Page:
Chief executive officers have many responsibilities. Managing an entire team and leading a company towards profitability and growth is no easy feat. They must constantly think with innovation in mind and create a culture in their workplaces that attracts the best talent. But not all CEOs are able to effectively achieve this. Some CEOs make little attempts to communicate directly with their customers, while others focus only on upper management. The best CEOs are committed to taking a hands-on approach to handling organizational responsibilities.

The following three chief executive officers do just that. And while you may know their names or the companies they work for, you don’t have to run a company with thousands of employees to be just as effective in charge. Using this information as a guide, take a tip from the rule books of the best CEOs in the world to help you navigate the waters of running a business.

Charles Phillips — Infor

Infor’s CEO Charles Phillips has been credited as running the world’s largest startup, with over 70,000 customers in more than 150 countries. When Phillips took the reins in 2010, he focused on intrapreneurship (the process of using entrepreneurial startup tactics in established business) to help grow the company. His first order of business was to hire 6,000 employees, including 600 engineers. This would allow the company to build better products that truly answered to market needs, rather than focus on getting more sales.

Additionally, Phillips organized an outreach strategy that involved sending out more than 250,000 emails to customers listing direct contact information for several top executives in the company. It’s not often that customers get such high-level service, or that they can even reach the CEO of a business without passing through several safeguards. Phillips made it his personal goal to respond directly to every email he received, regardless of the customer.

Jeff Bezos — Amazon

Jeff Bezos and Amazon has become synonymous with customer service. One look at Amazon’s mission statement clearly shows Bezos’ stance on customer service. The statement reads, “Our vision is to be earth’s most customer-centric company; to build a place where people can come to find and discover anything they might want to buy online.” And Bezos takes that statement very seriously.

As previously mentioned, very few CEOs spend their work or personal time interacting with their customers on a daily basis. Bezos is known for allowing customers to email him directly. Depending on the situation, he’ll escalate the issue and forward it the appropriate person.The recipient then has a few hours to investigate the situation and provide a response detailing how the issue occurred and how it was resolved. According to Bloomberg, this is his way of allowing his customers to be heard.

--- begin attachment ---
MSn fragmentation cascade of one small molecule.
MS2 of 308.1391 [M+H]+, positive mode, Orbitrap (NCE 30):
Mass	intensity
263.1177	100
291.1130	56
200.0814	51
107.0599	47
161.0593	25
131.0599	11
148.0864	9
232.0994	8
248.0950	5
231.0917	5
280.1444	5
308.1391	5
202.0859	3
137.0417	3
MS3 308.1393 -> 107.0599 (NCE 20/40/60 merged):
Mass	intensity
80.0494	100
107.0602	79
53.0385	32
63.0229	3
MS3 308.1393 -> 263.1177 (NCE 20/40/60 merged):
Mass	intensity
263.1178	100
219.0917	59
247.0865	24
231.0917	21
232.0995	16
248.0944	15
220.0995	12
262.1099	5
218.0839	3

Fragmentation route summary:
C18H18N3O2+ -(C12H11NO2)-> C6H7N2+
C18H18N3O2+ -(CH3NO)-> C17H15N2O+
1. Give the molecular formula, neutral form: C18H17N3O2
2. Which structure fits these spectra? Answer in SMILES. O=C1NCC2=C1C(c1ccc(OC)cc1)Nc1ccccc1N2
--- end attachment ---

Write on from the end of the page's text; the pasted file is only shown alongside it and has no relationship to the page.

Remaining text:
He takes this a step further by believing every Amazon employee should be able to handle the call center. During annual training sessions, he asks hundreds of managers to participate in two days of call center training, and he participates in these customer training programs himself. Bezos believes this is the core of ensuring that Amazon employees not only know what the mission statement is, but are able to understand and embody it.

Larry Page — Google

Since Larry page was appointed the CEO of Google, he has been the epitome of “all hands on deck.” He allowed his operational expertise to shine by cutting products that cluttered Google’s lineup, while focusing on perfecting other areas is the Google suite, like Search, Ads, Apps, and YouTube. He also put an emphasis on mobile user-friendliness, capturing mobile trends years before predictions could come true.

Page is also well-known for asking his employees how they perform their jobs, both to better understand ways of making the company better, and to better understand the staff themselves. At the Fortune Global Forum, Page told listeners that he would frequently talk to staff that ran data centers, asking questions from an entrepreneurial and business perspective, and looking for new opportunities that benefit everyone.

These type of questions would vary. They might include: How could their jobs be made easier? What needs to be done to enhance the customer experience? These are the types of questions that Page would normally ask to gain a better understanding of what’s happening in departments he doesn’t see every day. And while you might assume that this type of questioning would be overbearing, Page is frequently cited as one of the best CEOs to work for because of his friendly approach to business practices.